Jun 2, 2017
Ont. Super. Ct. dismisses constitutional challenge of certain automobile provisions of Insurance Act, including the comprehensive jurisdiction of the Licence Appeal Tribunal to decide SABS disputes
Author Michael S. Teitelbaum
Related Lawyers Bevin Shores and Sabina Arulampalam
Many thanks to our Sabina Arulampalam for preparing the following note about Campisi v. Ontario
, in which certain Insurance Act
provisions were constitutionally challenged, including the one giving the Licence Appeal Tribunal exclusive jurisdiction to resolve SABS disputes. The application was dismissed by Ontario Superior Court Justice Belobaba.
And many thanks, too, to our Bevin Shores for her input.
Here is Sabina's note, which I've lightly edited:
It looks like the LAT is here to stay…for now at least!
In Campisi v. Ontario, the Ontario Superior Court of Justice dismissed a legal challenge brought by Ontario personal injury lawyer Joseph Campisi, affirming the legality of key provisions of the Insurance Act.
While this case has been gaining attention for its challenge to section 280 of the Insurance Act which provides for the sole jurisdiction of the Licence Appeal Tribunal (LAT) over statutory accident benefits (SABS) disputes, the Applicant also challenged section 267.5 (1), which limits the pre-trial recovery of damages for lost income to 70 per cent of gross income.
As you will recall, in 2014, the provincial legislature adopted one of the key recommendations of the Cunningham Report, and amended s. 280 of the Insurance Act. Effective April 1, 2016, all SABS disputes would be resolved solely via the LAT, subject only to appeals on questions of law or applications for judicial review. The option to bring an Accident Benefits action in the Superior Court of Ontario was eliminated.
More specifically, Mr. Campisi’s application to the court alleged that the above-noted impugned sections of the Insurance Act infringe Sections 15(1) and 7 of the Charter and, further, contravenes Section 96 of the Constitution Act, 1867, which gives the federal courts jurisdiction over civil disputes that exceed $65,000 (in current dollars).
In his decision, Justice Edward Belobaba concluded that Campisi lacked both private and public interest standing to bring this application to the court. Additionally, Justice Belobaba found that even if Campisi had appropriate standing to bring forward this case, he would still dismiss the application on its merits as s. 280 did not breach sections 15 or 7 of the Charter, or s.96 of the Constitution Act, 1867.
Justice Belobaba held that neither of the impugned sections draw distinctions based on a prohibited ground enumerated in s. 15(1) of the Charter, or on any other analogous ground. He noted that the fact that insured persons with SABS disputes may be physically disabled and are required to proceed via the LAT (with no recourse via the court system except as already noted), was not a distinction on the basis of disability. He drew on the principles articulated by the Supreme Court of Canada in Nova Scotia Workers’ Compensation Board v Martin, 2002 SCC 54 at para 72, and concluded that the distinction between those who are able to enforce legal rights in the court system, and those who are subject to an administrative scheme is not a distinction based on a disability. As such, Justice Belobaba found that Campisi’s s. 15(1) challenge to s.280 did not succeed.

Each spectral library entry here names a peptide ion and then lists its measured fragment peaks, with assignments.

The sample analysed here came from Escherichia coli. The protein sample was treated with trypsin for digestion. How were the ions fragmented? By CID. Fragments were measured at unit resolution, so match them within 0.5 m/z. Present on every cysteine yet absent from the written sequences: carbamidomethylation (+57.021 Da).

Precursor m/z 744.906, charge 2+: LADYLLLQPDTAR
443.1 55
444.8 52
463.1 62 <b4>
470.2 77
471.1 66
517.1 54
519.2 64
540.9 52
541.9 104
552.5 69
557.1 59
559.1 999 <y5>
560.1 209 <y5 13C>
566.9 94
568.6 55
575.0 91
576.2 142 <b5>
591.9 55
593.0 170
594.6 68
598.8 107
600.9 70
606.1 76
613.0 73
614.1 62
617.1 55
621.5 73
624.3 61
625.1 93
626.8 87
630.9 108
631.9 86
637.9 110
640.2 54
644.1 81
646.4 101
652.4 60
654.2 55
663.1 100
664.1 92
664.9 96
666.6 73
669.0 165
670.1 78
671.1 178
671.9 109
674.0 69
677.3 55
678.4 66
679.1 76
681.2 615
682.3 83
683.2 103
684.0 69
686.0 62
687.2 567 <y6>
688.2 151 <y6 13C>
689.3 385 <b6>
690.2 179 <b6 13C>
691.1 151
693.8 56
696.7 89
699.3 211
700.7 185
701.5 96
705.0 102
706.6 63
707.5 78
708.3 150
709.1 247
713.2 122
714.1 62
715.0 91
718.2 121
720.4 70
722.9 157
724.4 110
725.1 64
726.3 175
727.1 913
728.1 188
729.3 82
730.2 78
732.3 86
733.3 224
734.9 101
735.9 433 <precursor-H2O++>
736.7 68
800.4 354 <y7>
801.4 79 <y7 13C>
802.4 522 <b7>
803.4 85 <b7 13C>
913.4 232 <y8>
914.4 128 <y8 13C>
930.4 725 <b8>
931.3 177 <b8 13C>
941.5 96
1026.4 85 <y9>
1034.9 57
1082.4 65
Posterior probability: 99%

Furthermore, Justice Belobaba noted that the pre-trial limitation on recovery of damages for income loss applies whether the accident victim is physically disabled or not, and regardless of severity of any injury. He indicated that the fact that auto accident victims are subject to this limitation while, for example, home accident victims are not, is not a distinction based on disability; rather, it is a distinction based on the cause or place of the injury, which is not a prohibited ground under the Charter.
With respect to the alleged breach of Section 7 of the Charter, Justice Belobaba found that Campisi filed insufficient evidence with respect to any alleged deprivation of life, liberty, or security of the person regarding the application or operation of the impugned sections. Furthermore, Justice Belobaba found that the case law was clear that neither a statutory limitation on tort damages nor the elimination of a court option deprives an accident victim of his or her right to life, liberty or security of the person.
And, in respect of s. 96 of the Constitution Act, the applicant failed to meet two steps of the three-part test for determining when s. 96 of the Constitution Act, 1867 allows jurisdiction to be conferred on an administrative tribunal. In terms of the first step, His Honour noted that the type of dispute that the LAT is deciding did not exist in 1867. And because “new powers or jurisdiction are not part of the core of jurisdiction protected via s. 96 of the Constitution Act, 1867” this finding alone is “dispositive of the matter.” And, the s. 96 challenge also fails at the third step of the test: whether the resolution of SABS disputes by LAT is “necessarily incidental” to the achievement of a broader policy goal. His Honour stated: "In my view, it cannot be seriously contested that the resolution of SABS disputes by LAT is necessarily incidental to the broad policy goals that led the provincial legislature to establish threshold no-fault automobile insurance in the first place."